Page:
19. A snow scooter as recited in claim 17 wherein at least one of said platform left side periphery and right side periphery is non-linear.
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US6604748B2 (en) * 2001-07-23 2003-08-12 Hong-Jiun Gu Sliding twist vehicle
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US20030193170A1 (en) * 2000-10-02 2003-10-16 Ski Skoot, Inc. Snow scooter with rear mounted foot actuated brake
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US20040145132A1 (en) * 2003-01-16 2004-07-29 Jordan Jeffrey Thomas Runner sled that is twistable during steering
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US20040155431A1 (en) * 2000-10-02 2004-08-12 Ski Skoot,. Inc. Snow scooter with a foot-activated brake
US20040188962A1 (en) * 2000-11-22 2004-09-30 Spiers Ivan Malcolm Hand steerable snow scooter
US20050001392A1 (en) * 2003-07-01 2005-01-06 Scott Walter Tramp board
US20050035564A1 (en) * 2002-05-02 2005-02-17 Charles Mehrmann Sled board with tracking bottom
US20050062240A1 (en) * 2003-09-19 2005-03-24 Kerchival Holt Snowboard control device
US20050087942A1 (en) * 2003-10-27 2005-04-28 Kohichi Onoguchi Snowboard with handle
US20050136706A1 (en) * 2003-12-19 2005-06-23 Yeh Tzong I. Steerable body board
US20050212229A1 (en) * 2000-06-28 2005-09-29 Royal College Of Art Accessory for a snowboard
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US8157285B2 (en) 2007-09-10 2012-04-17 Wasserman Randall T Snowboard with retractable braking device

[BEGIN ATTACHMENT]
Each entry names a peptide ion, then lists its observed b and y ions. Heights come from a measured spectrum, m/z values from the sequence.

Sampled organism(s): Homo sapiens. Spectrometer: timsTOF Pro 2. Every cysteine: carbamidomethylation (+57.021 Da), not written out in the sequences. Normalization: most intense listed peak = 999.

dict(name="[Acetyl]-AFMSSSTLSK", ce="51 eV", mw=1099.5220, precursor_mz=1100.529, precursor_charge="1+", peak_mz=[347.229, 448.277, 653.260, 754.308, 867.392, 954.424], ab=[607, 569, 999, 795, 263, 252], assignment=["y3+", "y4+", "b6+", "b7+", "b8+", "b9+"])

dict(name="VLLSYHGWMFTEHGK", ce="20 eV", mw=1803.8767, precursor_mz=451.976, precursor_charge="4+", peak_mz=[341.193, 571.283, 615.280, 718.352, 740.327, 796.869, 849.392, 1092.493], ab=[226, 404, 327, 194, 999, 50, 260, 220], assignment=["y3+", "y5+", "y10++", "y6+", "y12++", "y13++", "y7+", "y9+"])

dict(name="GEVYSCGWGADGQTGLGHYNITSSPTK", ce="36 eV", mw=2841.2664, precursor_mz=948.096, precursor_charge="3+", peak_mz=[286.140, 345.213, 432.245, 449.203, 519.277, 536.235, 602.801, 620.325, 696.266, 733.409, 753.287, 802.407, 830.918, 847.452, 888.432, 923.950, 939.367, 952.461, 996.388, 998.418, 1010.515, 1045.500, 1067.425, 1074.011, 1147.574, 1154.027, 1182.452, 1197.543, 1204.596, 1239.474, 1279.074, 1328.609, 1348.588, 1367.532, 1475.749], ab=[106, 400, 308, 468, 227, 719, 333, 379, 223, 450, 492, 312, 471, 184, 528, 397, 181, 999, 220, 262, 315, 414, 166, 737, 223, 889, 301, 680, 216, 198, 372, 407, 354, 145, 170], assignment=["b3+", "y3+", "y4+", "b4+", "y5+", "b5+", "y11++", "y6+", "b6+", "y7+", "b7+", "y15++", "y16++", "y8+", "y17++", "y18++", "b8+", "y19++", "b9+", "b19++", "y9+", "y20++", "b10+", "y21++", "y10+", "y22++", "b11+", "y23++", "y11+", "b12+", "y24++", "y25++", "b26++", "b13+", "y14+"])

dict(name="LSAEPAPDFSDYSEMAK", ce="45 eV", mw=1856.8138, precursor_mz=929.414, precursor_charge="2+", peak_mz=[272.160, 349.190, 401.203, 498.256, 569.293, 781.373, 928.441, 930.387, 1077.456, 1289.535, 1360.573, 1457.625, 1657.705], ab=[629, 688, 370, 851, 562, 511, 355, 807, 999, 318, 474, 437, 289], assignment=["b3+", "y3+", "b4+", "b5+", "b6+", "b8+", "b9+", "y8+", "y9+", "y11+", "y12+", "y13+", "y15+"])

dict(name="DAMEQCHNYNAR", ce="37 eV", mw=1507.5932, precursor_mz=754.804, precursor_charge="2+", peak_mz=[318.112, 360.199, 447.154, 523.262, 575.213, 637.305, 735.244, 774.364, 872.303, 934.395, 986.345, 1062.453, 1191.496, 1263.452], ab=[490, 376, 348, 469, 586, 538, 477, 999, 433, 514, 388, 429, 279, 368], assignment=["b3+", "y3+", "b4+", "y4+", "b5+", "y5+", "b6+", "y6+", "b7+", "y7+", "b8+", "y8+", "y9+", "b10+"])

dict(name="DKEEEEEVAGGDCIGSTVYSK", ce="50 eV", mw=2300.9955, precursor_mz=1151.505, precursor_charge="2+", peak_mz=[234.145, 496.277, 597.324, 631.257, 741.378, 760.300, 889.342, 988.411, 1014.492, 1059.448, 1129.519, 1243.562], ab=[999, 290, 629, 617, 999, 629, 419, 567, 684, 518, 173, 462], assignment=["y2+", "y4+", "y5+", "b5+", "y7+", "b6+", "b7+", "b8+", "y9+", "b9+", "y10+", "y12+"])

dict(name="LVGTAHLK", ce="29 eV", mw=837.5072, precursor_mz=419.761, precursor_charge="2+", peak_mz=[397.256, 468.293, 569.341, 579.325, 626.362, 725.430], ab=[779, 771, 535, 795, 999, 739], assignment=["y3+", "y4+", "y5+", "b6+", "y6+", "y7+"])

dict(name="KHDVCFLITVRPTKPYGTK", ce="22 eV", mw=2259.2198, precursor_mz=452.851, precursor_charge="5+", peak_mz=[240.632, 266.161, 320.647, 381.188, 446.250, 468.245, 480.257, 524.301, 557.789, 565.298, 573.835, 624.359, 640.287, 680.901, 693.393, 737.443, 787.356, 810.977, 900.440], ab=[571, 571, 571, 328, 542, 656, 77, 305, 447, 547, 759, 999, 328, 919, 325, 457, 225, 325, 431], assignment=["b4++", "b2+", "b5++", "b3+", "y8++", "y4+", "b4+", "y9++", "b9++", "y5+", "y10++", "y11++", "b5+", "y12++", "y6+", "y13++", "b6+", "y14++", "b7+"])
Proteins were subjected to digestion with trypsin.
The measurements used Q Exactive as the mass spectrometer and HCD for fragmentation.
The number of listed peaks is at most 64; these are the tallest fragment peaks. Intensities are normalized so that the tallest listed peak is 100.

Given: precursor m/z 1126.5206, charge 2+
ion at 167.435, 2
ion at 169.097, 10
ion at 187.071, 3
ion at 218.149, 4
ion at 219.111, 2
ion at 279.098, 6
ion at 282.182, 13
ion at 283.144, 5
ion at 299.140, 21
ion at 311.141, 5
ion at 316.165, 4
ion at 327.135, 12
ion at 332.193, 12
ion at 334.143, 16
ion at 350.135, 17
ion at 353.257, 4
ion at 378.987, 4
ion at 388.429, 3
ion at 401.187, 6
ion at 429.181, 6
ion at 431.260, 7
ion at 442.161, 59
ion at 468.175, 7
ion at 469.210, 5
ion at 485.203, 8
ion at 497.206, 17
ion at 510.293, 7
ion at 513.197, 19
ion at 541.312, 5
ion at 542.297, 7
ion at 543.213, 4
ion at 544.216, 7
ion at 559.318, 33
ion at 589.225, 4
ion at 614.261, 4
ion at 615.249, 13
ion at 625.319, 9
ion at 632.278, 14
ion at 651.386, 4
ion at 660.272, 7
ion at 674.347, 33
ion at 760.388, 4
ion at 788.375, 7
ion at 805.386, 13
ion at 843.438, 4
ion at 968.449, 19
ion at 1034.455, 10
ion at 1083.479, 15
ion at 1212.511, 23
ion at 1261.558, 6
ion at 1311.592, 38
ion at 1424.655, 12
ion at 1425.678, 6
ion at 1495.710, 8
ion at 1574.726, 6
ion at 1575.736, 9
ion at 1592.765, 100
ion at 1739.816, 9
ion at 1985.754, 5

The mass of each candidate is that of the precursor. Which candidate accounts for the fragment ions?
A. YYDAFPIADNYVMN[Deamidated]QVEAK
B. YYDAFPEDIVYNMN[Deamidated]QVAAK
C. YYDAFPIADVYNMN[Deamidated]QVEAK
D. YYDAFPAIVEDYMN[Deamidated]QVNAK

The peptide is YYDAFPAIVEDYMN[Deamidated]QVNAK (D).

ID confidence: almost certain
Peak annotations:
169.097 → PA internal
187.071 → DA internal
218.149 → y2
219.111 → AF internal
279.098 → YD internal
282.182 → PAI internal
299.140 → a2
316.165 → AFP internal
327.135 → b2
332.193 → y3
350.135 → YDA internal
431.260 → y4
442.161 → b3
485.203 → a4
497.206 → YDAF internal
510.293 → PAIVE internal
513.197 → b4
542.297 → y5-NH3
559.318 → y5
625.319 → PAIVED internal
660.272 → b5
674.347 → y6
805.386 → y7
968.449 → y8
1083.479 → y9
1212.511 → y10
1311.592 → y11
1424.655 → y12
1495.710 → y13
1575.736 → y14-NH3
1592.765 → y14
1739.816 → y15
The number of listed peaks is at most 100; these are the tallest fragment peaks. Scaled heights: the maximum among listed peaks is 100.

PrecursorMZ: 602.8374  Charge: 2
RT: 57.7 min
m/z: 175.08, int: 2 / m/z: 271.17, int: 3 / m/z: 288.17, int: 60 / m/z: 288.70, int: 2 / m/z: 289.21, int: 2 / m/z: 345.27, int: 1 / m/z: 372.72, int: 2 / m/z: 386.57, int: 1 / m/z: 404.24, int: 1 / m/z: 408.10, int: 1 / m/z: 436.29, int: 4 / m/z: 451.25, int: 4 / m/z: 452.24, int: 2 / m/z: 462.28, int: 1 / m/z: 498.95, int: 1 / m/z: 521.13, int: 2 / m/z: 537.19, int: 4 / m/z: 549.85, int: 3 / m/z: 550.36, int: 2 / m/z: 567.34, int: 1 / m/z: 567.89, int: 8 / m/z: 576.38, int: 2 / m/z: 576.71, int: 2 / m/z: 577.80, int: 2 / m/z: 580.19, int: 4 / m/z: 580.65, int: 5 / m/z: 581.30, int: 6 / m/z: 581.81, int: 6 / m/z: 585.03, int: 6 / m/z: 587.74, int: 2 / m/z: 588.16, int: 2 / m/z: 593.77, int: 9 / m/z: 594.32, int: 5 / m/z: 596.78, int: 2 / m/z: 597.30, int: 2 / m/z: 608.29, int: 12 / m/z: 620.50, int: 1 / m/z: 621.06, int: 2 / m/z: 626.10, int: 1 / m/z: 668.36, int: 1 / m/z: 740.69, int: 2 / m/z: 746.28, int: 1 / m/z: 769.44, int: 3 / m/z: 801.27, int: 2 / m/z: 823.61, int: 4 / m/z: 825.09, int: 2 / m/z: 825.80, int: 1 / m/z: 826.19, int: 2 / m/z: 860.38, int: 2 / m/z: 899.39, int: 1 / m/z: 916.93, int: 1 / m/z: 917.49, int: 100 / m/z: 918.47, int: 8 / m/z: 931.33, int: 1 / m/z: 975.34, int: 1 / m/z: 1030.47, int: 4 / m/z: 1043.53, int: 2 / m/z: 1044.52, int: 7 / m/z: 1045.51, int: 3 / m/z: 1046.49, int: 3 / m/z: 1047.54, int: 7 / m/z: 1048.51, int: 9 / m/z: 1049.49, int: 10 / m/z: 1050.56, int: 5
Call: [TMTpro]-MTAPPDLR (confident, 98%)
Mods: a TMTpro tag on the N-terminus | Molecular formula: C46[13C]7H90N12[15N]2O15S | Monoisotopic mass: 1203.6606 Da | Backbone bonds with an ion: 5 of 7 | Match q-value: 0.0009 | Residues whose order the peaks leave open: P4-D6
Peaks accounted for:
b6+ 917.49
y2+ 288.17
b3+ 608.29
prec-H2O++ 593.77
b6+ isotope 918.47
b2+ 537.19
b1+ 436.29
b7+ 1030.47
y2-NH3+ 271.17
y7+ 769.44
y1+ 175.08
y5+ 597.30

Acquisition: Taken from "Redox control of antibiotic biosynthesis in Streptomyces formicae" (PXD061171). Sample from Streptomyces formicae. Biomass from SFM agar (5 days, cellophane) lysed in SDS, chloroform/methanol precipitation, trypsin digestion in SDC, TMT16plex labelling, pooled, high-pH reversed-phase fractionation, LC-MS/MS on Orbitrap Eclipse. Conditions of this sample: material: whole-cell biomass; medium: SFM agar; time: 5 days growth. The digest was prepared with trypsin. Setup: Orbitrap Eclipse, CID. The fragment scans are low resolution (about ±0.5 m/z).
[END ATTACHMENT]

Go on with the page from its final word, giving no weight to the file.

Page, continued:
US20090250888A1 (en) * 2008-03-31 2009-10-08 Laurie Nelson Howlett Sledge hockey device
US8061720B2 (en) * 2008-03-31 2011-11-22 Laurie Nelson Howlett Sledge hockey device including a seat and accompanying undercarriage
WO2011057179A1 (en) 2009-11-06 2011-05-12 Wasserman Randall T Retractable braking device for snowboards
US8814212B2 (en) 2011-02-03 2014-08-26 Thomas Bennett Apparatus, system, and method for controlling movement of a user on snow
US9526970B1 (en) 2011-04-29 2016-12-27 Bryan Marc Failing Sports board configuration
US10471333B1 (en) 2011-04-29 2019-11-12 Bryan Marc Failing Sports board configuration
US9305120B2 (en) 2011-04-29 2016-04-05 Bryan Marc Failing Sports board configuration
US9884244B1 (en) 2011-04-29 2018-02-06 Bryan Marc Failing Sports board configuration
NL1039319C2 (en) * 2012-01-24 2013-07-25 Wintersport Leerdam B V Sledge for 1 person.
EP2620349A1 (en) * 2012-01-24 2013-07-31 Wintersport Leerdam B.V. Sledge for one person
US20130292922A1 (en) * 2012-04-11 2013-11-07 Kaj Gyr Lever action snowboard
US9783253B2 (en) * 2013-04-08 2017-10-10 Micro Mobility Systems Ag Seat device for a scooter
US8905410B1 (en) 2013-06-14 2014-12-09 Grant George Robert Winchester Snowboard
WO2014197983A1 (en) * 2013-06-14 2014-12-18 Grant George Robert Winchester Snowboard
WO2018116425A1 (en) * 2016-12-21 2018-06-28 有限会社ネクサム Handle for handle-equipped snowboard and handle-equipped snowboard having same